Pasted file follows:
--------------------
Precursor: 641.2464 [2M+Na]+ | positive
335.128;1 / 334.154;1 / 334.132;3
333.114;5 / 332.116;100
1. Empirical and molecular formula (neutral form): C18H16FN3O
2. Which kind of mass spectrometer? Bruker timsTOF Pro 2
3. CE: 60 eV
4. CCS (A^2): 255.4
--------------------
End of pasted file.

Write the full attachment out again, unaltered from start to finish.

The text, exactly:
Precursor: 641.2464 [2M+Na]+ | positive
335.128;1 / 334.154;1 / 334.132;3
333.114;5 / 332.116;100
1. Empirical and molecular formula (neutral form): C18H16FN3O
2. Which kind of mass spectrometer? Bruker timsTOF Pro 2
3. CE: 60 eV
4. CCS (A^2): 255.4